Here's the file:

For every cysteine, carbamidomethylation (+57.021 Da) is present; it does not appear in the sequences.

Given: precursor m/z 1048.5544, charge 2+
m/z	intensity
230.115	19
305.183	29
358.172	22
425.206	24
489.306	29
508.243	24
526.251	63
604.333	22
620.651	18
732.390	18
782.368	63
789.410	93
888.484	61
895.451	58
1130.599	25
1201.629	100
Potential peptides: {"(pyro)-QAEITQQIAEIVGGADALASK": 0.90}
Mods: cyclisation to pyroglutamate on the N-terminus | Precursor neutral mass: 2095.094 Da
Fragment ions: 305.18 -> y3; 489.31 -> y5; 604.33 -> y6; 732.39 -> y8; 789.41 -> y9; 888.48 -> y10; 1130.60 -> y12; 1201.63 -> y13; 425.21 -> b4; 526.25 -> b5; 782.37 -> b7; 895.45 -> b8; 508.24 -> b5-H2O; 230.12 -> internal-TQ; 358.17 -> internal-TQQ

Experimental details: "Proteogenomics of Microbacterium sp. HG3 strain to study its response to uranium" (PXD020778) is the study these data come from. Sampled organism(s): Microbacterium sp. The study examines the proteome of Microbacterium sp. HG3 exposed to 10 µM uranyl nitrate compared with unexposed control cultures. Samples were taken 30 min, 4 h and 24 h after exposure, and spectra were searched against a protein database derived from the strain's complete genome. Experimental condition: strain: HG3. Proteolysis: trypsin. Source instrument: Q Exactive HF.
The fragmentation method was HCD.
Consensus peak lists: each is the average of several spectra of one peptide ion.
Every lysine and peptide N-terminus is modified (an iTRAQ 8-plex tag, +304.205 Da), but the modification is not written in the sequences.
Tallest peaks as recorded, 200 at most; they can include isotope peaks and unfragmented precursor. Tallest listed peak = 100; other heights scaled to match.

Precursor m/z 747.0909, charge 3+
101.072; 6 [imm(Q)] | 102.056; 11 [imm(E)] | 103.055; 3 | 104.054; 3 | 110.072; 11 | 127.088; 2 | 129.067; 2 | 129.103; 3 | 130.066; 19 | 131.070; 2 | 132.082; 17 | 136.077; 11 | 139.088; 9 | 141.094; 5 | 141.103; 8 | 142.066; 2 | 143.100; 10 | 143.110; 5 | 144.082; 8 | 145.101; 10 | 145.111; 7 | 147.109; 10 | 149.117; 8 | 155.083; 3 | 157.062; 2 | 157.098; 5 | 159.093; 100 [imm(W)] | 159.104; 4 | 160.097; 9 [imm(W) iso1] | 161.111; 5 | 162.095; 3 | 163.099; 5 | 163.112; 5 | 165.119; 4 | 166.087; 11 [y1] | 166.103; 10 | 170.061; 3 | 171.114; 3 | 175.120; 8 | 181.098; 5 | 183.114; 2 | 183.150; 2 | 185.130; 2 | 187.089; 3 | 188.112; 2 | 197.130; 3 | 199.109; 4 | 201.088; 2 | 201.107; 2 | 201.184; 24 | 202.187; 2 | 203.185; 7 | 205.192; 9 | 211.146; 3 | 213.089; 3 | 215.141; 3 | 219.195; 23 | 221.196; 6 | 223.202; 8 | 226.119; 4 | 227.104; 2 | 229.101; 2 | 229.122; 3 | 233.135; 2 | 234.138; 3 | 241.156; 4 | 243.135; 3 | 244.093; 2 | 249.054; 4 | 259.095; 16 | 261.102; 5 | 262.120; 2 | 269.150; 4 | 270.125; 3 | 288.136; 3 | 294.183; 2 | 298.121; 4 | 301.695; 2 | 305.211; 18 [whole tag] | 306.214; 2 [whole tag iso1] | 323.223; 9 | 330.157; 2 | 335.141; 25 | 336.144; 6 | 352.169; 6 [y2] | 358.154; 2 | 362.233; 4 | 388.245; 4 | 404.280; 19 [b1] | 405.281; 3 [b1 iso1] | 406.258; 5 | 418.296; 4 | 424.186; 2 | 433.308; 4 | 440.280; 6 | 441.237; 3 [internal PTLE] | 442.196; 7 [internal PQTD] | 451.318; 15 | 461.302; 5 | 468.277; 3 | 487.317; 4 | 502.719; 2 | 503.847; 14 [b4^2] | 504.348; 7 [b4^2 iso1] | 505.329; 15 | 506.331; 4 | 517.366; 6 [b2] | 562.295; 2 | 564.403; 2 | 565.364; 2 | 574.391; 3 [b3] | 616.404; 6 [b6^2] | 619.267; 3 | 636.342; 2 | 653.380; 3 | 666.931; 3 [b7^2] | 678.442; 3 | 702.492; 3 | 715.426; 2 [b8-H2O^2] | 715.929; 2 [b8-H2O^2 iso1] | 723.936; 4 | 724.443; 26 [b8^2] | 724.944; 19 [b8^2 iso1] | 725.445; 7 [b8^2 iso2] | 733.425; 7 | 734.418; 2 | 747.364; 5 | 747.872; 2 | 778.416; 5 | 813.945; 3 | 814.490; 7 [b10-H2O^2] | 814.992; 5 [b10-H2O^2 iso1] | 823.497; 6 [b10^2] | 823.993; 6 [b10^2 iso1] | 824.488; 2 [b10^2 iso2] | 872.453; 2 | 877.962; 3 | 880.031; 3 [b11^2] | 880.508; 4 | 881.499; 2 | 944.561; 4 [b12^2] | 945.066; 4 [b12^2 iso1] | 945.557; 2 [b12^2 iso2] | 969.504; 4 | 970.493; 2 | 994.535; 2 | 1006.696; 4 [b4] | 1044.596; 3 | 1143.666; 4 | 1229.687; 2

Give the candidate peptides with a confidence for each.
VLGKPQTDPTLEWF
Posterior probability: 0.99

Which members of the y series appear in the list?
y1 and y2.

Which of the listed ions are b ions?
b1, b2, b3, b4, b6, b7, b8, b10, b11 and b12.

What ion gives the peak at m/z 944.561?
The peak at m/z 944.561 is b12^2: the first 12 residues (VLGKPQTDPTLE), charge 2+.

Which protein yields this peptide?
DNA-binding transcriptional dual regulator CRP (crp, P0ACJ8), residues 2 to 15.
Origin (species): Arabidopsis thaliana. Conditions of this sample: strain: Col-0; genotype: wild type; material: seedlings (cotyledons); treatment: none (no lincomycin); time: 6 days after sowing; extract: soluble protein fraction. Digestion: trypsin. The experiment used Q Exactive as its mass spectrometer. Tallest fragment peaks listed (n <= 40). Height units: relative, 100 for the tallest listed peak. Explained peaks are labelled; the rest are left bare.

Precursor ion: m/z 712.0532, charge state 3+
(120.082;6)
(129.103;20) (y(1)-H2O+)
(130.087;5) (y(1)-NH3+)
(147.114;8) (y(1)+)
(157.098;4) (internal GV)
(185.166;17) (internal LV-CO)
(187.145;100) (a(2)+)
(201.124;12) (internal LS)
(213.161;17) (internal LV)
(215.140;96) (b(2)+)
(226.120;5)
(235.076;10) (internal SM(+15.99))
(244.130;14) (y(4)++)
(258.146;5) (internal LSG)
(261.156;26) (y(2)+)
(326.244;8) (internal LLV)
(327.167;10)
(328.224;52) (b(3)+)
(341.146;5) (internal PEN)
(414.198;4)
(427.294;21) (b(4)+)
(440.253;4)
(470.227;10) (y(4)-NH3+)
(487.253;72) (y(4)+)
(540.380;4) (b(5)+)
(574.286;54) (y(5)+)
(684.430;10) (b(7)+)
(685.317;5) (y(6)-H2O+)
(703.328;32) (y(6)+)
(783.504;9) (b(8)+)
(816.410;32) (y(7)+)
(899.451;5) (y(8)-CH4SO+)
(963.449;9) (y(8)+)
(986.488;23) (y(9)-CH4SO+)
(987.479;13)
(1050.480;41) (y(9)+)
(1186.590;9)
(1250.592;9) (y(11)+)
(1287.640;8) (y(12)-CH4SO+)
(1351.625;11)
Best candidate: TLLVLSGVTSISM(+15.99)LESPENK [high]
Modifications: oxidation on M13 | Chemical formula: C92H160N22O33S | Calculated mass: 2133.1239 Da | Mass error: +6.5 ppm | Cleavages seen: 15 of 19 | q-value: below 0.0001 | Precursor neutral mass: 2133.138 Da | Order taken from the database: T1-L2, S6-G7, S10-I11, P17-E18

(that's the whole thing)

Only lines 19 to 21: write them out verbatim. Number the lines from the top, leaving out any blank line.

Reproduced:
1201.629	100
Potential peptides: {"(pyro)-QAEITQQIAEIVGGADALASK": 0.90}
Mods: cyclisation to pyroglutamate on the N-terminus | Precursor neutral mass: 2095.094 Da